When two-platoon football went out in 1953, however, the Bandits were forgotten—until this year. Now they are the darlings of the South.
A Memphis disc jockey named Fred Huddleston has written a song about them which the LSU band plays whenever the Bandits go on the field. A Baton Rouge elementary schoolroom voted to change its class name to the Chinese Bandits. Jack Sabin, who runs the Goalpost Restaurant on the edge of the LSU campus, drove down to New Orleans one day, picked up 1,400 Chinese coolie hats and gave them away with meals. They were all gone by nightfall. Last week, just before the Duke game, a member of the LSU freshman team walked up to Dietzel one afternoon and said: "Coach, if it's all the same with you, I'd just as soon not play on the first string next year. I'd kinda like to be one of the Bandits." And when one of the Bandits actually was promoted to the starting unit to replace a guard hobbled by injury, he gave Dietzel an indignant stare and said: "O.K., but as soon as possible I want to get back to the Bandits."
With such esprit de corps, it is hardly surprising that the entire squad has been affected. The White team and the Go team are almost as proud of the Bandits as the Bandits are of themselves.
Despite the wonderful team spirit, however, despite the blossoming coaching excellence of the 34-year-old Dietzel, despite the solid performances of Rabb, Fugler and the rest, everyone knows that LSU has escaped mediocrity once again only because of the presence of Billy Cannon. Blessed with a magnificent physique, tremendous speed and an apparently bottomless supply of gutty determination, LSU's bowlegged left halfback may be the best college football player in America.
Standing 6 feet 1 inch in height and weighing a rock-hard 204 pounds, Billy can run 100 yards in 9.5 seconds, a feat which he accomplished twice last spring in his spare time away from football practice. He is also as strong as a young bull.
A good-looking, likable boy with crew-cut brown hair and friendly hazel eyes, Billy grew up just outside Tiger Stadium's north gate and used to sell peanuts and cold drinks in the big concrete stands when he was a kid. He always wanted to play football there himself, but for a while it appeared he would end up playing instead in the LSU band. Unable to make the Istrouma Junior High team because he was so small that no one could find shoes to fit him, he reluctantly took trombone lessons—but, just in case, he kept on playing football with the neighborhood kids. By the time Billy finished high school LSU was more than happy to let him play anywhere he wanted, just so he didn't go away. Grown up to 195 pounds, Cannon scored 229 points his senior year in high school, became an All-State and All-America schoolboy player, led Istrouma to a state championship and was a record-setting dashman as well.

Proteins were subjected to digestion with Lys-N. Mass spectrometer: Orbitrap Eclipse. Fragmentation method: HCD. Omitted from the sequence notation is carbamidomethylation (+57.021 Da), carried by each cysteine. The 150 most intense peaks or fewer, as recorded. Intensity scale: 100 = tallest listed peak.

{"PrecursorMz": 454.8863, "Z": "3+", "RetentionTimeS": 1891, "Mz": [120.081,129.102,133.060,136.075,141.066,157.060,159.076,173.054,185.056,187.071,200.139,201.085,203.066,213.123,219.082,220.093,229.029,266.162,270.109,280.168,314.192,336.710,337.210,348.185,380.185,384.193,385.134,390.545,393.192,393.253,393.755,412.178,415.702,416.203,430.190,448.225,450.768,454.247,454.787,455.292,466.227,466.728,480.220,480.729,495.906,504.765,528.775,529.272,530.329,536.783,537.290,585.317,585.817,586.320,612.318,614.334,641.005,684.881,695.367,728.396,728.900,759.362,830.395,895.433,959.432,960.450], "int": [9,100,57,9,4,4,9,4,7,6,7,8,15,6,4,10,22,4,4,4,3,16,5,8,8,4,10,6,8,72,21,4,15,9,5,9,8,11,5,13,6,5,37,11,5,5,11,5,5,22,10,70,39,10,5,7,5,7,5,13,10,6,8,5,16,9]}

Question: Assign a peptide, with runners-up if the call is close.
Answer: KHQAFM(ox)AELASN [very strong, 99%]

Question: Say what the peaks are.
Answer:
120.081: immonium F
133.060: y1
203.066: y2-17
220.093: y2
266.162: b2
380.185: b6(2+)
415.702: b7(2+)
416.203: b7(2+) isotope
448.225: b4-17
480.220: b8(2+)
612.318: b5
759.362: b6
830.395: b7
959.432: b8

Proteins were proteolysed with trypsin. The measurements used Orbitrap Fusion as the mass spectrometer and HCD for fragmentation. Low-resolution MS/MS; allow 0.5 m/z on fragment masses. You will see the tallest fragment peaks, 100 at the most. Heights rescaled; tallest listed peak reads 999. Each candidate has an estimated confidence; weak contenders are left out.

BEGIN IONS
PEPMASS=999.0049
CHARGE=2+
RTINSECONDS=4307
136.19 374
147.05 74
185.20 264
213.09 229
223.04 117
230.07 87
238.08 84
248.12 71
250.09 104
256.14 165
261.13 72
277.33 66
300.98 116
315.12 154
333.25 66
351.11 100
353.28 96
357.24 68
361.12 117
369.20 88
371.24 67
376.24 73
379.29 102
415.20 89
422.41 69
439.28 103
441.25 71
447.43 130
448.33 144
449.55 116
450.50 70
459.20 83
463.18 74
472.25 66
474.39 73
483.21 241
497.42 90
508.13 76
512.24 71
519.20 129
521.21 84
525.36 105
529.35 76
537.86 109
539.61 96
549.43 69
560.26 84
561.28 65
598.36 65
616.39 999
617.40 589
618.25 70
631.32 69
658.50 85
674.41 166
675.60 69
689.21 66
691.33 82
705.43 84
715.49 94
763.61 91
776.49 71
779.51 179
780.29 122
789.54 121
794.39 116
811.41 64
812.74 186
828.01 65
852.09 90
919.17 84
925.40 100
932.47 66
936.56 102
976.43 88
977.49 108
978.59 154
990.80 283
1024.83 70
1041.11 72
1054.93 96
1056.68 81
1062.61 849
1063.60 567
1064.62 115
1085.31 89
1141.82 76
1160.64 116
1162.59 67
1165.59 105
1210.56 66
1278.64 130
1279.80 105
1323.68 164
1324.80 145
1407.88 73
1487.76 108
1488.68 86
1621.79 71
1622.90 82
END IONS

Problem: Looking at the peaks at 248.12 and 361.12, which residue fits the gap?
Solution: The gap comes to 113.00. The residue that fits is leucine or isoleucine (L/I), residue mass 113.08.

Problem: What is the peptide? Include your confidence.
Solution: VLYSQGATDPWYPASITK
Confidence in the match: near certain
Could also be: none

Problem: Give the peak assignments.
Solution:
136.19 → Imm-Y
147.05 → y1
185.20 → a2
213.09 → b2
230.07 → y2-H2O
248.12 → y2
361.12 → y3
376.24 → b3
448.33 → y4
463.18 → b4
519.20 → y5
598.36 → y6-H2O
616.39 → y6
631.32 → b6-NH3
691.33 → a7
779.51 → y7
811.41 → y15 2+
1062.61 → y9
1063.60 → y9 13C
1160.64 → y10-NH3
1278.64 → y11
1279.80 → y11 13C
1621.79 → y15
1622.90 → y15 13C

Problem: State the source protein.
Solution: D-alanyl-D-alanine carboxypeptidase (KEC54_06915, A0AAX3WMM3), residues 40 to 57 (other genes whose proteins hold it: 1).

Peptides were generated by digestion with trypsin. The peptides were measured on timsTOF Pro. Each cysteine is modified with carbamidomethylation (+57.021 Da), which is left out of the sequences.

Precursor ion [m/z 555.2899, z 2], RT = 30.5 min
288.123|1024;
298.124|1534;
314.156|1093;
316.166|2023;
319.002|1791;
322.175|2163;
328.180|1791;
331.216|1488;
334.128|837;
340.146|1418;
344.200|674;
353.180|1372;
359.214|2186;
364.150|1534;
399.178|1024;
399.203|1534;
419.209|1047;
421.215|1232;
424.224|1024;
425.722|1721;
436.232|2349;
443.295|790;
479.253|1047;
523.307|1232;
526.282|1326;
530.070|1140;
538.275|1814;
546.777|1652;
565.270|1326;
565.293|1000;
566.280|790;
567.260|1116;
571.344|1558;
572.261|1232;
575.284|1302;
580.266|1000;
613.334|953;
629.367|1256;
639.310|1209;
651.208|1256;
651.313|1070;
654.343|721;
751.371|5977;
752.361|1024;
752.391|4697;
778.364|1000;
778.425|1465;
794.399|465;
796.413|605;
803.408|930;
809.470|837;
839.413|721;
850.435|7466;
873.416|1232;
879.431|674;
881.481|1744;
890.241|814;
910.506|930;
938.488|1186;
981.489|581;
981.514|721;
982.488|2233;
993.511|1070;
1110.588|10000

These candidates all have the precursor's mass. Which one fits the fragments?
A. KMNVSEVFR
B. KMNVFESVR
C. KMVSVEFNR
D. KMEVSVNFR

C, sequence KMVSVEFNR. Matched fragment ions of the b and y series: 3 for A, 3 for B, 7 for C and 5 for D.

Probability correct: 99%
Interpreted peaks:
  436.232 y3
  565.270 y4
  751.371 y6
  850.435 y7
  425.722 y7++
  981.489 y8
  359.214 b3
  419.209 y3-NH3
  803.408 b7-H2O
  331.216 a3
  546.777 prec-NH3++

A good student, Billy could have gone to any one of 50 colleges, but LSU was the logical choice. His older brother, Harvey, played football for the Tigers until an injury stopped him, and Billy's father has been an employee of the university, a custodian in the dormitories, since an industrial-plant injury years ago forced him to give up heavy work.
Cannon's 1956 freshman team included Rabb and Robinson and Fugler and was perhaps the best in the school's history. They bowled over everything in sight, and LSU supporters could hardly wait for the 1957 season when they would come up to the varsity as sophomores. When 1957 finally arrived, however, it was slightly disconcerting to Tiger fans to discover that sophomores, even such gifted ones as these, usually manage to play like sophomores. Billy averaged 5½ yards a carry, gaining 583 yards from scrimmage, and led the conference in kickoff returns, but he is the first to admit that there was an awful lot he needed to learn about playing football.
"I made," he grins now, "quite a few mistakes."
WHEN THE CHIPS ARE DOWN